For external use, lavender is best in the form of oil. This oil can be used undiluted on the skin. Smearing painful spots surprisingly helps in rheumatism, injuries, dislocations, torn muscles, pain, nerve inflammation, and migraine. Oil also cures ulcers, infectious wounds and superficial inflammations. Lavender oil is excellent against various mycoses (blight). Diluted lavender oil is used for delicate massage of babies.

Inhaling Lavender is great for calming and muscle relaxation during labor pains. Furthermore breathing accelerates the treatment of flu, tonsillitis and bronchitis. Like thyme, lavender is great in a fragrant cushion that will make your sleep more comfortable.

Internally, it is recommended to use only in small amounts in tea mixtures and is not recommended to be used during pregnancy due to the possibility of increased blood circulation and the risk of miscarriage.

Also Feel free to use lavender in the kitchen. Perfect for beverages, desserts. However, keep in mind that this aromatic plant may allergize, so try it carefully first.

16 Comments

  • Ablati

    I help people to quit smoking. They often complain, they face fatigue and anxiety while in the process of quitting. My method does not include any nicotine or synthetic products, so I am looking for natural ways to overcome anxiety. If any smokers are thinking about quitting, I strongly recommend visiting http://www.smokingisachoice.com I share the completely different approach of quitting compared to what you can find on the net.

    Can you suggest specific herbs and several ways of using them for people who try to quit their bad habit and face anxiety?

    Thank you in advance.

    • admin

      Hello there, that’s really interesting, I like your approach on the quitting smoking topic… I think that the addiction comes in hand with the state of mind and I think that next to the herbs mentioned in this article it would be good and effective to focus on meditations – breathing exercises to divert your mind from negative thoughts… I personally practice Wim Hof’s breathing exercises every day and they are really uplifting. There is even official Wim Hof method mobile app which I highly recommend: https://www.wimhofmethod.com/wim-hof-method-mobile-app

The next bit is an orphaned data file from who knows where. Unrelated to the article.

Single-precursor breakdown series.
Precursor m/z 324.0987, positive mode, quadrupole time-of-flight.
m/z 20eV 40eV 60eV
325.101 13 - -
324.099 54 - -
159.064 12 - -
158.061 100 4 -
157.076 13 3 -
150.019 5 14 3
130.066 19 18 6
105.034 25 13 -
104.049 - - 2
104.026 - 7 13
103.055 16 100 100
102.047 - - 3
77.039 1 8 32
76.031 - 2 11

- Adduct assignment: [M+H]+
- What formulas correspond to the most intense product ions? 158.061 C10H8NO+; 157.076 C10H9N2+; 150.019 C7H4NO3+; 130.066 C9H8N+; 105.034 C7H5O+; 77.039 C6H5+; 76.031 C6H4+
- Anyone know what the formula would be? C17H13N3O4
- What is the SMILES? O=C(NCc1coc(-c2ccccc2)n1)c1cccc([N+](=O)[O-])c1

• Alaba

    My doctor also mentioned Chamomile tea for depression and I also know that it helps with the sleep quality as well. You said that it is suitable for long term use. However, I want to know whether I can use it for over 3 months every day or not. Is this too long?

    • admin

      While using it in long term it is good to know that chamomile is also one of the allergens and you should check if you are or are not allergic to Asteraceae plants… anyway you can also inhale it (steam of chamomile) or use it in the bath.

  • Nate MC

    I’ve used lavender products in the past, and many of them did have a a calming effect over me. And I have used St. John’s Wort a longtime ago. I used it for awhile and I do recall feeling good while using it. I’ve never heard of Valerian, but I might recommend it to people who struggle with sleeping though.

    • admin

      I agree…where I come from (Central Europe), valerian is well known and its healing abilities have been known since the Middle Ages and it is also grown as a medicinal herb

  • Monalisha

    Hi.
    I can’t explain in words how helpful your post was! I am suffering from depression very badly. I do smoking when I being depressed. I have committed suicide so many times. Now I am trying to get rid of it.
    I have read your entire post and learned many herbs for depression and anxiety.
    I will definitely try to use the paths and share this post to others so that they can also learn about the herbs that you mentioned.